Photo by gmcmullen under Creative Commons license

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FBI Aspires to Be the Stasi

Charlie Savage describes changes the FBI is making to its Domestic Investigations and Operations Guide. On its face, the changes he describes are downright bad. The changes allow FBI agents to:

  • Make a database “assessment” search of a group or person “proactively” without making a record of that search
  • Tail people during a “proactive” assessment more than once
  • Search a potential informant’s trash to gather information to use to force the informant to snitch for the government
  • Attend up to five meetings of a group undercover
  • Eliminate extra supervision of investigations of politicians or journalists if they are witnesses, not suspects, in the investigation
  • Eliminate such protection altogether for “low-profile” blogs

These new rules allow all sorts of fishing expeditions of people based on nothing more than a lead. Moreover, it would make it easy for the FBI to surveil targets with almost no evidence against them until they could be trumped up on some crime.

To some degree they feel like an effort to clean up past illegal activity (as the FBI did with its exigent letters program).

But consider how much worse these guidelines are in consideration of what else we know, or suspect.

We suspect, after all, that our government collects generalized databases of geolocation using Section 215. Since that information need only be “relevant” to a foreign intelligence investigation, it may well include records on all of us.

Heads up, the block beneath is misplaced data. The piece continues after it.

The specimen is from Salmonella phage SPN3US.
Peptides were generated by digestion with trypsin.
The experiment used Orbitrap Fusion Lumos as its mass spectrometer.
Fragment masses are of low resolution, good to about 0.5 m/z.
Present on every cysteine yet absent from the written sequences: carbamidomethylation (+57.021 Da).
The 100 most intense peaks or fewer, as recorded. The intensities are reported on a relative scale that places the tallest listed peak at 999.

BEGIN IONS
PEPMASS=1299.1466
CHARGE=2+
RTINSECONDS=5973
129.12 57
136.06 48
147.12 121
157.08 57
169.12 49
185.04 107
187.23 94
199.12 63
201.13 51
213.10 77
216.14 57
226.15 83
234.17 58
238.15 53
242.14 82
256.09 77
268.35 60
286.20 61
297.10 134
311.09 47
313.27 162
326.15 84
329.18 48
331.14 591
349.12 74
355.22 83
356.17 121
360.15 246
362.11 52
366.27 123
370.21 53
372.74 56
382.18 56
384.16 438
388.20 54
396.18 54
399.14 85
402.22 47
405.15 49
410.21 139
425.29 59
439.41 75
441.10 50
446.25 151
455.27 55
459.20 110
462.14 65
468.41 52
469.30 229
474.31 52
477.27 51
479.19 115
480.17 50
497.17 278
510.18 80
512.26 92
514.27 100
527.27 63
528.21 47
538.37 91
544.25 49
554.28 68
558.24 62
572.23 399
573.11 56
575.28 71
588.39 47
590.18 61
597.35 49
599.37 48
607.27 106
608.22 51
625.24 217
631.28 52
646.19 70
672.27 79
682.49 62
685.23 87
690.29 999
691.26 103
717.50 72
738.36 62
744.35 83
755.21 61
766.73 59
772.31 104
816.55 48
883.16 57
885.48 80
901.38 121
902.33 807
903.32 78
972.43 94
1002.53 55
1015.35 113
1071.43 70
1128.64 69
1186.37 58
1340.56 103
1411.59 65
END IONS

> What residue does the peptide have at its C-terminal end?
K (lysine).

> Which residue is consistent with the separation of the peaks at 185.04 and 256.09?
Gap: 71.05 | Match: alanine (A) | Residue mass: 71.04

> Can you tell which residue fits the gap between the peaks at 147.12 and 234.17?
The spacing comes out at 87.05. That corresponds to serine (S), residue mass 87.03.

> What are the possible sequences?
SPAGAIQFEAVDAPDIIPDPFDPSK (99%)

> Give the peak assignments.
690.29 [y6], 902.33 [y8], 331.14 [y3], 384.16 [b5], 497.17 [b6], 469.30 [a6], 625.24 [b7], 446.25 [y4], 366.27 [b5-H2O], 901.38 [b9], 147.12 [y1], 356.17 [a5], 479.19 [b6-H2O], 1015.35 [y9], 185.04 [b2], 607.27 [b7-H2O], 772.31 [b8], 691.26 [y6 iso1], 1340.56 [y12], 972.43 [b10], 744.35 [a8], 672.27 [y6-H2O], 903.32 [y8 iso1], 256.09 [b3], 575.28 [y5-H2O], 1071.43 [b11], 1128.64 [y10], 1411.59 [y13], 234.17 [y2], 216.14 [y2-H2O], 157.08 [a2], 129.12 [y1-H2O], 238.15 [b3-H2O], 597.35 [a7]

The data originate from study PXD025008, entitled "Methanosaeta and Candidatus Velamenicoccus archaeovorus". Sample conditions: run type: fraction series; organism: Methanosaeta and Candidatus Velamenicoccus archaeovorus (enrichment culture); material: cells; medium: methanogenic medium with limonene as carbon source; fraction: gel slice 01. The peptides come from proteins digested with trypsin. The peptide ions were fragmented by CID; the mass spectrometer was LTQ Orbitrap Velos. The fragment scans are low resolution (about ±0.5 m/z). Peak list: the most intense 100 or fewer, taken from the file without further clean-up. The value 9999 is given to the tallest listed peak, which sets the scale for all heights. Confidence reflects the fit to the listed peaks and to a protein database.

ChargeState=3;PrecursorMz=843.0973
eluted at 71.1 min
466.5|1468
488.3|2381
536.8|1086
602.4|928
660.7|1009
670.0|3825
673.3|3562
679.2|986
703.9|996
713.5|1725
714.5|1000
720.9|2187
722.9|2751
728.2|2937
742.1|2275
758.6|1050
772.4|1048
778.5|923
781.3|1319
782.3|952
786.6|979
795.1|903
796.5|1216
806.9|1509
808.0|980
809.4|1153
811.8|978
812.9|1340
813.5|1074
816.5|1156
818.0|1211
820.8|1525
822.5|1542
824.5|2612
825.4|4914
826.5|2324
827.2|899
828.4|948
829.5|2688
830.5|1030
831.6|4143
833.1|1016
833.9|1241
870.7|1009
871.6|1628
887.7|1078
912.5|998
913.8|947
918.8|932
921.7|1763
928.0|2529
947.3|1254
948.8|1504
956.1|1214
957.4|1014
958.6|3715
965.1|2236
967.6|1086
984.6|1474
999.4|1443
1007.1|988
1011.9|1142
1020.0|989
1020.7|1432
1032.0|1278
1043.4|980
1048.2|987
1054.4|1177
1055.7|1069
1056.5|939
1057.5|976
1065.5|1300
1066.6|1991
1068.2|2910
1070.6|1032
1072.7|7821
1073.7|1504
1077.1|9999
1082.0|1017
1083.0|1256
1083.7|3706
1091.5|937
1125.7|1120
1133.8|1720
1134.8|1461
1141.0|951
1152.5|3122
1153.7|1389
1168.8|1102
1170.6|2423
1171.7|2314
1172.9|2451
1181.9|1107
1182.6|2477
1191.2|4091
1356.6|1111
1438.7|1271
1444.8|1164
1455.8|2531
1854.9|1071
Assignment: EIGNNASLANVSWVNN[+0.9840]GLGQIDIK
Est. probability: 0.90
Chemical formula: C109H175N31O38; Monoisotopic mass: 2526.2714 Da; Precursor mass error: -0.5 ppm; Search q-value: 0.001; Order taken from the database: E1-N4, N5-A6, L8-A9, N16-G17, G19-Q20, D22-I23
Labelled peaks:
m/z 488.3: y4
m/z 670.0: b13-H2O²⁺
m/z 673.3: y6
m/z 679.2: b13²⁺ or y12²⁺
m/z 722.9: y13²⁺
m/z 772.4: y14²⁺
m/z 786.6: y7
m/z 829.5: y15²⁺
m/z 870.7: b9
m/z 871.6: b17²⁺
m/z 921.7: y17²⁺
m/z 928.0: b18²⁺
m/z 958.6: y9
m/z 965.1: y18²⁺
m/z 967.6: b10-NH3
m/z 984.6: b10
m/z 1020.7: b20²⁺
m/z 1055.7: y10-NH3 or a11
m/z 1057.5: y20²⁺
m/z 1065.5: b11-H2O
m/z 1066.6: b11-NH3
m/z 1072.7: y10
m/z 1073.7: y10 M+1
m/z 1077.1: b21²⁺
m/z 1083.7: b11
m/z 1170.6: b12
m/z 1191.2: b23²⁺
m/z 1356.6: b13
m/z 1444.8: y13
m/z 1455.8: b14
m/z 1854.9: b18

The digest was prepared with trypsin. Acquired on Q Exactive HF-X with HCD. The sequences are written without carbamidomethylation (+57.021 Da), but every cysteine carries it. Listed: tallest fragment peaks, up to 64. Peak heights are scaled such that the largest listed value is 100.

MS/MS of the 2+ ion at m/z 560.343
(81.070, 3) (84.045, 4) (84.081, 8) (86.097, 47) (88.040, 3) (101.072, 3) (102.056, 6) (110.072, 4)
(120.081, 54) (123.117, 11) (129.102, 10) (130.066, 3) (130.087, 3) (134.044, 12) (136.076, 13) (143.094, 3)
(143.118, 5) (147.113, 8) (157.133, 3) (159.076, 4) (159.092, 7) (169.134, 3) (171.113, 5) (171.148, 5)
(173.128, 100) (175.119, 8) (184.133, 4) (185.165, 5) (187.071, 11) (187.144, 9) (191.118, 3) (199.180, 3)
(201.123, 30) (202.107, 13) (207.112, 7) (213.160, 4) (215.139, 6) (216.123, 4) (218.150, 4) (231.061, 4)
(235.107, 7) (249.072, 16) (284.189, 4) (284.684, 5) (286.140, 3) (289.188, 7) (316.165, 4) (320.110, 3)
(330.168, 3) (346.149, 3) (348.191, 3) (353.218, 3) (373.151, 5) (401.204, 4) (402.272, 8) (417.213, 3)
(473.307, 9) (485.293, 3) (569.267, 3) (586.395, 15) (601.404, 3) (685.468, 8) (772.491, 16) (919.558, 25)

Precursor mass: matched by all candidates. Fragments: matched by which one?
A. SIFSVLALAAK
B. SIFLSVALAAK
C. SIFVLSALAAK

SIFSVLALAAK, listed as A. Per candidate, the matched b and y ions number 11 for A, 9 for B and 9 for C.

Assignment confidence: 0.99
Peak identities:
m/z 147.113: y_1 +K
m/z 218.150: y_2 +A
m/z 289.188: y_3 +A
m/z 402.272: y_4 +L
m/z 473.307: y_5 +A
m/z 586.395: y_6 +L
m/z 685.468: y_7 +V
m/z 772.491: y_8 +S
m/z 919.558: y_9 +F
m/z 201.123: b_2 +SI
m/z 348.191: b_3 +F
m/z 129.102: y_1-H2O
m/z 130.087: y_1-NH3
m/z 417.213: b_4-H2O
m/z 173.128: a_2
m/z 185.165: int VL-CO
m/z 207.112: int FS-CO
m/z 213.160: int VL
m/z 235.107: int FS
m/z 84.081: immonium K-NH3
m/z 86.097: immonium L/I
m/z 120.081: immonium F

These new rules would allow the FBI to search such a database without recording that search. Aside from the obvious invitation for abuse–some agent wondering whether his girlfriend was hanging out with his best friend–it also eliminates the evidence that the FBI used such a controversial technique as geolocation as the premise for further investigation. It makes it easier for the FBI to investigate someone because of nothing more than who they know.

Then there’s the new rules allowing the FBI to conduct investigations of what a journalist “witnessed” without supervision. Remember that after the FBI decided James Risen had “witnessed” a leak of classified information, they collected his business records and emails, collecting much of the evidence they needed to indict Jeff Sterling. This rule would seem to virtually eliminate any real protection for journalists’ sources.

Finally, there’s the invitation to snoop through a potential informant’s trash. As I have pointed out, as far back as 2002, the government explicitly described using FISA to collect information, even on potentially unrelated crimes like rape, on potential informants so they could blackmail them into serving as snitches. Taken together, these rules would allow the FBI to search through existing databases (potentially including telecommunications metadata showing who a person communicated with and hung out with, as well as some financial information) to find potential snitches. The agent could search those databases with no apparent limits or record. And then the agent could sift through the potential informant’s trash to get the evidence to blackmail him to become an informant.

These rules seem ripe to snare a bunch of totally innocent people in the FBI’s investigative web. And even if it doesn’t, it may well serve to increase the paranoia of average people.